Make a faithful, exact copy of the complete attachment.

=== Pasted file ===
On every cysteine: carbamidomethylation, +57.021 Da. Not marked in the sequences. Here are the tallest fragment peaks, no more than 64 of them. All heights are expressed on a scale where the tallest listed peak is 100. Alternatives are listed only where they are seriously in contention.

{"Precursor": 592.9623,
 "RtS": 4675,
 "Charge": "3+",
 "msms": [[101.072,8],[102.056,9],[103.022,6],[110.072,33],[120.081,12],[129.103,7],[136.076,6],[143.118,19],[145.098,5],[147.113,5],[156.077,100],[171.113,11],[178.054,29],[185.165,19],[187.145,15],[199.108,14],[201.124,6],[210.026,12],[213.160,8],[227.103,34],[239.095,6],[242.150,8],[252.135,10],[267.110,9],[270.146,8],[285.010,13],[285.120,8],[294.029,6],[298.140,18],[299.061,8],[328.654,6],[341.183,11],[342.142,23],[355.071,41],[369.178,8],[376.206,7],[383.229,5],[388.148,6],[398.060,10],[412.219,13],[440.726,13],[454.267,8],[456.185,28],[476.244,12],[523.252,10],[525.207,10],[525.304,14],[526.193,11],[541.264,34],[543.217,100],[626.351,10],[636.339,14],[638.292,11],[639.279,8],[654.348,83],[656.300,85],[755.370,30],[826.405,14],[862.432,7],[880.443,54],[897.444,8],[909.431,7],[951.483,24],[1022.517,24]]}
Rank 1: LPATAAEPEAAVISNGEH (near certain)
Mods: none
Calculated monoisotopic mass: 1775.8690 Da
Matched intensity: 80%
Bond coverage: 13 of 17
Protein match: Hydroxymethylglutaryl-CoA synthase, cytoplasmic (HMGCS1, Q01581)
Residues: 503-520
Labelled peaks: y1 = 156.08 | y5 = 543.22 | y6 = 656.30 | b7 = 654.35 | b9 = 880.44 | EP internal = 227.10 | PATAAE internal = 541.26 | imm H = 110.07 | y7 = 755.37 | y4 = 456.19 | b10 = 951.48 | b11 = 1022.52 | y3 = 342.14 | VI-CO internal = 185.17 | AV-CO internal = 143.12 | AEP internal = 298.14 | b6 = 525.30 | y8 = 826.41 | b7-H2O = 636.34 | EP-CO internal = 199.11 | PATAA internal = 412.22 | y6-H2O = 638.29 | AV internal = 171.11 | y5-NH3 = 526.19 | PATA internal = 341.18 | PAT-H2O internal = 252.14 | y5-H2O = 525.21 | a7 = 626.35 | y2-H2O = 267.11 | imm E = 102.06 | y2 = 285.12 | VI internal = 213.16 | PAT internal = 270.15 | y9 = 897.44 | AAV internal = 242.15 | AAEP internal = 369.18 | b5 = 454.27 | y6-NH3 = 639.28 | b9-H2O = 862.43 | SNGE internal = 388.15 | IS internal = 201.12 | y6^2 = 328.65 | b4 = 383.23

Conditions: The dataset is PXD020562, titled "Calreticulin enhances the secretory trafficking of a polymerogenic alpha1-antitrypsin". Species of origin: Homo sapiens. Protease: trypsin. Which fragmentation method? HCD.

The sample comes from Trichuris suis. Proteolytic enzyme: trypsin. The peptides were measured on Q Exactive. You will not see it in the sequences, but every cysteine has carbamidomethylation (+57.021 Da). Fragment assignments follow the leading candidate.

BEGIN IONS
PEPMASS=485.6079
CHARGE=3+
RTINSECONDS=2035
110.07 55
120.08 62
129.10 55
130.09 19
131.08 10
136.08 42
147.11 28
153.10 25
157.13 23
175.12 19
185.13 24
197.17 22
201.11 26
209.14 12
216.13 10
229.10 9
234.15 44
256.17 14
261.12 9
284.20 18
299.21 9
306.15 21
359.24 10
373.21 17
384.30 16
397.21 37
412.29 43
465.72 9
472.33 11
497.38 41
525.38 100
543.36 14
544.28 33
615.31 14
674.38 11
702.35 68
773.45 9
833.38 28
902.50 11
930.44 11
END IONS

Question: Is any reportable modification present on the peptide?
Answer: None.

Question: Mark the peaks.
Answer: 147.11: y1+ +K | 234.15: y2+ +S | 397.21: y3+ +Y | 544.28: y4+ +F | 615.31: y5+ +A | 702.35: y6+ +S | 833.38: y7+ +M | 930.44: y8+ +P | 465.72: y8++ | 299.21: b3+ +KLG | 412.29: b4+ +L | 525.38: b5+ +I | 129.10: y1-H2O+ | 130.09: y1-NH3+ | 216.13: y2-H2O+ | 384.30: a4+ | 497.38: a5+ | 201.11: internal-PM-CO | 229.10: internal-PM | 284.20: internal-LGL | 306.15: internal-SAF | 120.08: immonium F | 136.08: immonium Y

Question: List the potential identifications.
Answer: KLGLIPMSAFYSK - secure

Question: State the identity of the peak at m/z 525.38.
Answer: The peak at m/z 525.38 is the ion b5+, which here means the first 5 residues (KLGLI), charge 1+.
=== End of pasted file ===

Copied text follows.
On every cysteine: carbamidomethylation, +57.021 Da. Not marked in the sequences. Here are the tallest fragment peaks, no more than 64 of them. All heights are expressed on a scale where the tallest listed peak is 100. Alternatives are listed only where they are seriously in contention.

{"Precursor": 592.9623,
 "RtS": 4675,
 "Charge": "3+",
 "msms": [[101.072,8],[102.056,9],[103.022,6],[110.072,33],[120.081,12],[129.103,7],[136.076,6],[143.118,19],[145.098,5],[147.113,5],[156.077,100],[171.113,11],[178.054,29],[185.165,19],[187.145,15],[199.108,14],[201.124,6],[210.026,12],[213.160,8],[227.103,34],[239.095,6],[242.150,8],[252.135,10],[267.110,9],[270.146,8],[285.010,13],[285.120,8],[294.029,6],[298.140,18],[299.061,8],[328.654,6],[341.183,11],[342.142,23],[355.071,41],[369.178,8],[376.206,7],[383.229,5],[388.148,6],[398.060,10],[412.219,13],[440.726,13],[454.267,8],[456.185,28],[476.244,12],[523.252,10],[525.207,10],[525.304,14],[526.193,11],[541.264,34],[543.217,100],[626.351,10],[636.339,14],[638.292,11],[639.279,8],[654.348,83],[656.300,85],[755.370,30],[826.405,14],[862.432,7],[880.443,54],[897.444,8],[909.431,7],[951.483,24],[1022.517,24]]}
Rank 1: LPATAAEPEAAVISNGEH (near certain)
Mods: none
Calculated monoisotopic mass: 1775.8690 Da
Matched intensity: 80%
Bond coverage: 13 of 17
Protein match: Hydroxymethylglutaryl-CoA synthase, cytoplasmic (HMGCS1, Q01581)
Residues: 503-520
Labelled peaks: y1 = 156.08 | y5 = 543.22 | y6 = 656.30 | b7 = 654.35 | b9 = 880.44 | EP internal = 227.10 | PATAAE internal = 541.26 | imm H = 110.07 | y7 = 755.37 | y4 = 456.19 | b10 = 951.48 | b11 = 1022.52 | y3 = 342.14 | VI-CO internal = 185.17 | AV-CO internal = 143.12 | AEP internal = 298.14 | b6 = 525.30 | y8 = 826.41 | b7-H2O = 636.34 | EP-CO internal = 199.11 | PATAA internal = 412.22 | y6-H2O = 638.29 | AV internal = 171.11 | y5-NH3 = 526.19 | PATA internal = 341.18 | PAT-H2O internal = 252.14 | y5-H2O = 525.21 | a7 = 626.35 | y2-H2O = 267.11 | imm E = 102.06 | y2 = 285.12 | VI internal = 213.16 | PAT internal = 270.15 | y9 = 897.44 | AAV internal = 242.15 | AAEP internal = 369.18 | b5 = 454.27 | y6-NH3 = 639.28 | b9-H2O = 862.43 | SNGE internal = 388.15 | IS internal = 201.12 | y6^2 = 328.65 | b4 = 383.23

Conditions: The dataset is PXD020562, titled "Calreticulin enhances the secretory trafficking of a polymerogenic alpha1-antitrypsin". Species of origin: Homo sapiens. Protease: trypsin. Which fragmentation method? HCD.

The sample comes from Trichuris suis. Proteolytic enzyme: trypsin. The peptides were measured on Q Exactive. You will not see it in the sequences, but every cysteine has carbamidomethylation (+57.021 Da). Fragment assignments follow the leading candidate.

BEGIN IONS
PEPMASS=485.6079
CHARGE=3+
RTINSECONDS=2035
110.07 55
120.08 62
129.10 55
130.09 19
131.08 10
136.08 42
147.11 28
153.10 25
157.13 23
175.12 19
185.13 24
197.17 22
201.11 26
209.14 12
216.13 10
229.10 9
234.15 44
256.17 14
261.12 9
284.20 18
299.21 9
306.15 21
359.24 10
373.21 17
384.30 16
397.21 37
412.29 43
465.72 9
472.33 11
497.38 41
525.38 100
543.36 14
544.28 33
615.31 14
674.38 11
702.35 68
773.45 9
833.38 28
902.50 11
930.44 11
END IONS

Question: Is any reportable modification present on the peptide?
Answer: None.

Question: Mark the peaks.
Answer: 147.11: y1+ +K | 234.15: y2+ +S | 397.21: y3+ +Y | 544.28: y4+ +F | 615.31: y5+ +A | 702.35: y6+ +S | 833.38: y7+ +M | 930.44: y8+ +P | 465.72: y8++ | 299.21: b3+ +KLG | 412.29: b4+ +L | 525.38: b5+ +I | 129.10: y1-H2O+ | 130.09: y1-NH3+ | 216.13: y2-H2O+ | 384.30: a4+ | 497.38: a5+ | 201.11: internal-PM-CO | 229.10: internal-PM | 284.20: internal-LGL | 306.15: internal-SAF | 120.08: immonium F | 136.08: immonium Y

Question: List the potential identifications.
Answer: KLGLIPMSAFYSK - secure

Question: State the identity of the peak at m/z 525.38.
Answer: The peak at m/z 525.38 is the ion b5+, which here means the first 5 residues (KLGLI), charge 1+.